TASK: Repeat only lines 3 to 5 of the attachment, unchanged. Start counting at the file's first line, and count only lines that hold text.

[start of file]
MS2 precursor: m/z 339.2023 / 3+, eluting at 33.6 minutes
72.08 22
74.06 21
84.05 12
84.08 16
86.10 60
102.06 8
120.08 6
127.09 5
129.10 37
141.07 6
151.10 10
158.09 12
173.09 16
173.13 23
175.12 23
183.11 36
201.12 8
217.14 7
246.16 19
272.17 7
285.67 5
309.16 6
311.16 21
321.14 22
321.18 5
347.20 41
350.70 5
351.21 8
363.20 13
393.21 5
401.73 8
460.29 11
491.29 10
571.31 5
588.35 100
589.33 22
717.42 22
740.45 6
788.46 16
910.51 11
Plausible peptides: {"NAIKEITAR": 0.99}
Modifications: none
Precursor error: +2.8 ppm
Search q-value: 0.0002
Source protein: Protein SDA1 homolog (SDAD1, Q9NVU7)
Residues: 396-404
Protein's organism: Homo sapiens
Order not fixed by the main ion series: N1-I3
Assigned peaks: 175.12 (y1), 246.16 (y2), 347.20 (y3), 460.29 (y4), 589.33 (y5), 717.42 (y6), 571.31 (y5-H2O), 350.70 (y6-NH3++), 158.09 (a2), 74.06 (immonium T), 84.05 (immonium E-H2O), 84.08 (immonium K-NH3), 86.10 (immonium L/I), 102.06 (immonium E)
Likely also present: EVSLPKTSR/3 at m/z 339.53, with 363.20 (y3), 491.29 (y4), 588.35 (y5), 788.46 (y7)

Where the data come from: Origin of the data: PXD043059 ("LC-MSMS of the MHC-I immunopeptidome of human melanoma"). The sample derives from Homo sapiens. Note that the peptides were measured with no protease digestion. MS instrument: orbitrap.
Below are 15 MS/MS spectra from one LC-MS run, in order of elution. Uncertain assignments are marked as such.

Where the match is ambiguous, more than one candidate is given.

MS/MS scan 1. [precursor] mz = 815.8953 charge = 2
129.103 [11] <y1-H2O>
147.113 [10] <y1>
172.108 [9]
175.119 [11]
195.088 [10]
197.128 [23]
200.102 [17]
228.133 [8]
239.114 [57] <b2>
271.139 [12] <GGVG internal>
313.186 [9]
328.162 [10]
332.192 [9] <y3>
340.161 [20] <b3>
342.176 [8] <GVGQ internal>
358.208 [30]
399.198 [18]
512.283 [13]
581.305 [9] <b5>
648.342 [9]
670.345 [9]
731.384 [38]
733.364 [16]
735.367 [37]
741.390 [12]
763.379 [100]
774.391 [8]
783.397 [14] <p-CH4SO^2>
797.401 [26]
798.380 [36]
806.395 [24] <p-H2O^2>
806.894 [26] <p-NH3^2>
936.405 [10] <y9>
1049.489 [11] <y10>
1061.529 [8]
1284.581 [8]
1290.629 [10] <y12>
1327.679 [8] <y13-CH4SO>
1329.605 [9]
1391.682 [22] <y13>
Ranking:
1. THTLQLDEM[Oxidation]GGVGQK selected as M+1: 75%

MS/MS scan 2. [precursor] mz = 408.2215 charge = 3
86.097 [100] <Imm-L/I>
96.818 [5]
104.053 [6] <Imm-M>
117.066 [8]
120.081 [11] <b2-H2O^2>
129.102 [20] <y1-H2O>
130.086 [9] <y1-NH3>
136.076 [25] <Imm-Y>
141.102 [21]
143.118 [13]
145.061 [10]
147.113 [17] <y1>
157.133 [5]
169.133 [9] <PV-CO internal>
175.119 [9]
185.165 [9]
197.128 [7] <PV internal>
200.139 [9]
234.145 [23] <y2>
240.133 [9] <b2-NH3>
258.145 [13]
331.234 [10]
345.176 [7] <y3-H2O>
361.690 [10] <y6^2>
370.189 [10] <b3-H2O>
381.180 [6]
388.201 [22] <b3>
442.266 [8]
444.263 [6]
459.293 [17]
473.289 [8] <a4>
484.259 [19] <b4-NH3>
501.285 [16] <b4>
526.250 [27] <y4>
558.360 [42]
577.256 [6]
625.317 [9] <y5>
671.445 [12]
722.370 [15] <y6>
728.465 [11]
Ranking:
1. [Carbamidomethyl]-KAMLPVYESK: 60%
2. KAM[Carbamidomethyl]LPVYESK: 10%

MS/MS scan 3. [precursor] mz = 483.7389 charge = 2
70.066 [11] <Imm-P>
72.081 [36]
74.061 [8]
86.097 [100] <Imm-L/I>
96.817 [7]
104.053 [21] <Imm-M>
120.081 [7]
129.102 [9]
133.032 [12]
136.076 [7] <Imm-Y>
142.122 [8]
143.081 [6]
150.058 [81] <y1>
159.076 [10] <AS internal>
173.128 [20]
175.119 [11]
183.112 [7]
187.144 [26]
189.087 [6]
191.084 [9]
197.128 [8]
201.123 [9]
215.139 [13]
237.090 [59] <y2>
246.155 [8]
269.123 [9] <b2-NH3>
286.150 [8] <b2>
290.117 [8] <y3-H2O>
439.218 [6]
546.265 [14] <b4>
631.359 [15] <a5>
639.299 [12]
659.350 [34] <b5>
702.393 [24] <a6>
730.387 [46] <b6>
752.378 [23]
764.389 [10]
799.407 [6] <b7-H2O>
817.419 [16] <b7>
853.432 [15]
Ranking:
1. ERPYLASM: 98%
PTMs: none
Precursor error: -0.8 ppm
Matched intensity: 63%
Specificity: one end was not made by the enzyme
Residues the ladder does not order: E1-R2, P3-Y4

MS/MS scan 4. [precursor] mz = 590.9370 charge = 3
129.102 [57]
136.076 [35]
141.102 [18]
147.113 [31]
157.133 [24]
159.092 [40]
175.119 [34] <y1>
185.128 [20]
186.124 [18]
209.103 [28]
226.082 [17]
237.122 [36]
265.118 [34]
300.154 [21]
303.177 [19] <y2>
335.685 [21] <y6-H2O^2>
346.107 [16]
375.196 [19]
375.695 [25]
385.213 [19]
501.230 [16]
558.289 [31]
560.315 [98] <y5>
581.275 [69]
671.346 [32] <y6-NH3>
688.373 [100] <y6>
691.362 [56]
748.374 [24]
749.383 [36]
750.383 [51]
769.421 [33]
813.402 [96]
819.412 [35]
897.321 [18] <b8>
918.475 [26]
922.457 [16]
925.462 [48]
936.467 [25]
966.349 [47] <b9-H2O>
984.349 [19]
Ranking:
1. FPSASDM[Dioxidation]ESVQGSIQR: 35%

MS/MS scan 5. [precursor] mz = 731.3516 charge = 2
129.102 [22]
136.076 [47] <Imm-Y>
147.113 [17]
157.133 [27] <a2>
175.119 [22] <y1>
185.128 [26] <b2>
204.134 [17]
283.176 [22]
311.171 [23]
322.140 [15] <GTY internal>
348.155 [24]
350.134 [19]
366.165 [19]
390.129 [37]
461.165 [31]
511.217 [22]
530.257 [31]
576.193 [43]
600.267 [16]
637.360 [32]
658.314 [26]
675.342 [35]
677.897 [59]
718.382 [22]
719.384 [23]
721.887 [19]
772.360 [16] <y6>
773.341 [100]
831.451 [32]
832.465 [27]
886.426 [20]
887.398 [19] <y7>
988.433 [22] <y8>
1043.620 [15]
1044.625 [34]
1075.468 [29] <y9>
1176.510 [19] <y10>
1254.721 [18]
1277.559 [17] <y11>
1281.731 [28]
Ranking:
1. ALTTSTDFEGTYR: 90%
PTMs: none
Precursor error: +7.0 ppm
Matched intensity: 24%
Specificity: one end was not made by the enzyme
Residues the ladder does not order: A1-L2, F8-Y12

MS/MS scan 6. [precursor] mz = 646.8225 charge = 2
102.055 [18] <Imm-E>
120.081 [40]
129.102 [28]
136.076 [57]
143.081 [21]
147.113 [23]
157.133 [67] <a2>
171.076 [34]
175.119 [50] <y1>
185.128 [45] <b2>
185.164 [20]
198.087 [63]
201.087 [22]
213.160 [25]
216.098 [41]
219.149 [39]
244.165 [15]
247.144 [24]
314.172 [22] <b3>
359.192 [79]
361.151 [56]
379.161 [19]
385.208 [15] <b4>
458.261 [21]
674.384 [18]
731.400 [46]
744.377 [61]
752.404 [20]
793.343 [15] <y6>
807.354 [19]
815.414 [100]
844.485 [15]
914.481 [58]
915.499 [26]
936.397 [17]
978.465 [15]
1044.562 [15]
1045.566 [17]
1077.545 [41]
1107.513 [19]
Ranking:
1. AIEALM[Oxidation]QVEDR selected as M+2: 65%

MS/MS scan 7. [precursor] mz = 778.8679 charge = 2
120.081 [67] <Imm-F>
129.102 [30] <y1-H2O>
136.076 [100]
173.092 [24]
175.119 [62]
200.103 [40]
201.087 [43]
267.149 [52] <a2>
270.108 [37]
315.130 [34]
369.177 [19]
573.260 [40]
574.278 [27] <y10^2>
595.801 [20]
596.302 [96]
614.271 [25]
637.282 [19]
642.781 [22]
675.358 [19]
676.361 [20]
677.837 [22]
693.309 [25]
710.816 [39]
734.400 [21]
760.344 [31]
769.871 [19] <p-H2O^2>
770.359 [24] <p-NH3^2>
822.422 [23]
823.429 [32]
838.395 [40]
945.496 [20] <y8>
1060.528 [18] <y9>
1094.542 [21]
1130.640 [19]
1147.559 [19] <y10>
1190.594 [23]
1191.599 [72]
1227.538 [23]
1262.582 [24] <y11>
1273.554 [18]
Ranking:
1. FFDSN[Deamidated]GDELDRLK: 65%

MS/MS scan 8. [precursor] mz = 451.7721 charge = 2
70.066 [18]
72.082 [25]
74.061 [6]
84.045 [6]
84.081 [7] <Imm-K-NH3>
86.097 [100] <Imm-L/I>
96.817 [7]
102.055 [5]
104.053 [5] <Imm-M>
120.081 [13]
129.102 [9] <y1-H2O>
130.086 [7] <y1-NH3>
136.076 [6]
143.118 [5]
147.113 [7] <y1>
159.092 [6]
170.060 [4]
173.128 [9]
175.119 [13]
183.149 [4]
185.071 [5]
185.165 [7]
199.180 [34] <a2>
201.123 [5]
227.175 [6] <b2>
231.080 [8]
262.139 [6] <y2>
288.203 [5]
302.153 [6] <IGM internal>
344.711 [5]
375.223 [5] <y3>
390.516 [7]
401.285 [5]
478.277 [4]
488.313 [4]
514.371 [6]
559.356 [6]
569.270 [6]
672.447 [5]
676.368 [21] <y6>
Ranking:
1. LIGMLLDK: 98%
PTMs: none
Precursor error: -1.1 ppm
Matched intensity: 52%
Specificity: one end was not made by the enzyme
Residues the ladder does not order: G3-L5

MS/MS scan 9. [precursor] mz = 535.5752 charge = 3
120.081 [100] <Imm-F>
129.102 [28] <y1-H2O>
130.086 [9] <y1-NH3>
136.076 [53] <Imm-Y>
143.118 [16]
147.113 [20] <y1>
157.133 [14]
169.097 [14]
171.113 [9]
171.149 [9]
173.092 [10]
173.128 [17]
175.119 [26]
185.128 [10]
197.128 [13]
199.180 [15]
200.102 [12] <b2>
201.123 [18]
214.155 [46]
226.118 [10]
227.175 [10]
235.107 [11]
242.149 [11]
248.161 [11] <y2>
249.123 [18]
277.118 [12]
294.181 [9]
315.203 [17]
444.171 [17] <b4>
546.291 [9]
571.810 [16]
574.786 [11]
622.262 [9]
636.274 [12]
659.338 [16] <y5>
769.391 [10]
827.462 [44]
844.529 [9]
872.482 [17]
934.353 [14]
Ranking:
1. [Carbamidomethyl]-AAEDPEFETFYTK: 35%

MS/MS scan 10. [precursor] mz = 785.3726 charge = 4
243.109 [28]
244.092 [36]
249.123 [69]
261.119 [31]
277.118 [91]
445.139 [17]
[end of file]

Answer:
74.06 21
84.05 12
84.08 16